In November, my colleague Kate Burnham blogged about our work to design a new digital training curriculum for the FCO.
Since then, we’ve been busy running pilots – “beta” testing 11 modules, in 4 different formats, with over 140 people in over 25 countries (and demand was so high that we already have waiting lists for when we launch the training). At the end of the process, we went in detail through every feedback form, survey response and suggestion we’d received, to try and identify overall themes and understand what we could improve.
Monitoring our pilots with the aid of the “train track” (no severe delays…)
What did we learn?
On the contents of the training curriculum, our broad approach seemed right. Our staff work in a huge range of jobs – from developing policy on multilateral issues in London, to delivering frontline consular services in Thailand, or doing communications work in the Middle East. And their skill and knowledge levels vary too. So offering a range of “bitesize” modules, which can be slotted together to meet an individual’s particular needs, makes sense – but we need to make sure we advertise and label the modules clearly, so staff find the topics which are most useful for them. This approach also helped us to target our time and effort: we didn’t need to reinvent the wheel where training already exists (for example, from the Government Digital Service on using gov.uk), but could see that there was a gap in supporting staff who develop and manage specialised FCO digital services.
Another important part of this testing process was to explore the best formats and methods for building digital skills. The FCO employs staff across the globe, sometimes in very small posts of just 1 or 2 people. It would therefore be hugely inefficient (and expensive) to expect staff to attend lots of classroom training. And even though, as digital experts, we’d like to harness new technologies to run remote training for colleagues around the globe, we have to work around the daily connectivity challenges faced by staff in some parts of the world.
To find the best compromise, we trialled four delivery formats: classroom training (led by experts from our London team and global digital hubs); remote training (using phone and video conferencing); group learning (where non-expert staff volunteered to lead a group of colleagues through a session, using materials and support from us); and self-study (allowing staff to work through materials on their own).
In the vast and sometimes confusing online world, we found that staff really appreciate spending time with an expert, and reacted very positively to classroom training. So we have a challenge of training enough people round our network to deliver the digital curriculum, and continuing to explore ways to make remote training effective. Alongside this, group learning methods were popular, but can be tough for the people who lead the sessions – so we’re refining a “facilitator’s toolkit” and support package to help them. And finally, self-study is the reliable but sometimes unexciting fallback of training: convenient for building or refreshing basic knowledge, and an efficient way to cover pre-reading before a classroom course, but inconsistent in what staff get out (some read in detail; others skim) and hard to evaluate or follow up.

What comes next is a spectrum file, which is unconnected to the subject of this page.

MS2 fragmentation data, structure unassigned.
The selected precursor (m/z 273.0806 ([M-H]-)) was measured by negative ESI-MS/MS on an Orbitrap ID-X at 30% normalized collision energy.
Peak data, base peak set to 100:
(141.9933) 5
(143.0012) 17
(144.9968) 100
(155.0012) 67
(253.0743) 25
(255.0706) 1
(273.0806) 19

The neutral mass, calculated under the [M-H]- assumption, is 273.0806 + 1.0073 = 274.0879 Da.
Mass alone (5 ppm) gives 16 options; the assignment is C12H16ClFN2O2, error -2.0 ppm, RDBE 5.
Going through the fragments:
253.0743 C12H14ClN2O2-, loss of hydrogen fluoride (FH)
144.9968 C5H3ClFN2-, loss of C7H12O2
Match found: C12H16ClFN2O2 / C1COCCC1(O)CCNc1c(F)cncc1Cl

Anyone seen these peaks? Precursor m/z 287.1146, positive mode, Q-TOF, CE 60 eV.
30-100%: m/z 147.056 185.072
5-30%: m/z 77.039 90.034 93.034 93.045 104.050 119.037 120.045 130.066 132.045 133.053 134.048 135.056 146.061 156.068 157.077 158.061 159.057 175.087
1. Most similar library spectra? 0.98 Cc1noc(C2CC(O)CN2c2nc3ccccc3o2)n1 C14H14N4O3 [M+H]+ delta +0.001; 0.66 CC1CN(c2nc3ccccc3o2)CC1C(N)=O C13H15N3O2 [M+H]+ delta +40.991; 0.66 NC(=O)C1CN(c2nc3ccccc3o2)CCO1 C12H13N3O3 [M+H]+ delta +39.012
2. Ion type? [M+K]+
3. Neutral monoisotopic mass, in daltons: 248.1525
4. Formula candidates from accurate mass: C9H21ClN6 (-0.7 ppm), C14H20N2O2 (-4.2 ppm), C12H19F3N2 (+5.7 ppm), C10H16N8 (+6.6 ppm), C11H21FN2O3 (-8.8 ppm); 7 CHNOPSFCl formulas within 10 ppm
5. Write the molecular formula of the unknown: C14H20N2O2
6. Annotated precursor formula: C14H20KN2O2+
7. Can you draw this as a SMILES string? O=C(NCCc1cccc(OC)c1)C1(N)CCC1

Phil “jazz hands” Buckley runs training on using digital tools to deliver FCO services to the public.
Now we know more about what staff need, and how we can deliver it, it’s time to get practical. We plan to roll out the curriculum across the FCO network from the end of January, and will implement a longer-term evaluation system, refreshing the training materials regularly to check we’re still answering digital needs across the organisation.
We have also already started developing further, more advanced modules as part of our second wave of training. These include bespoke digital training for FCO senior leaders, and a focus on using digital tools in a crisis. And finally we will be reviewing our digital champions network, which we set up in summer 2014, to see how it’s working, and whether we could be doing more with the group – including using them as advocates of the digital curriculum.
Our work on the curriculum has been done in good “agile” style: “alpha” testing the modules with close colleagues; “beta” testing with volunteers from around the FCO; and then aiming for a live phase where the curriculum is operational, but regularly reviewed. Checking our work regularly as it developed saved us many unnecessary rewrites, and we know that lots of staff will already be engaged and enthusiastic about digital training when we go live. We’ll keep you updated on how it goes!
January 12, 2015 | by Elizabeth Flinter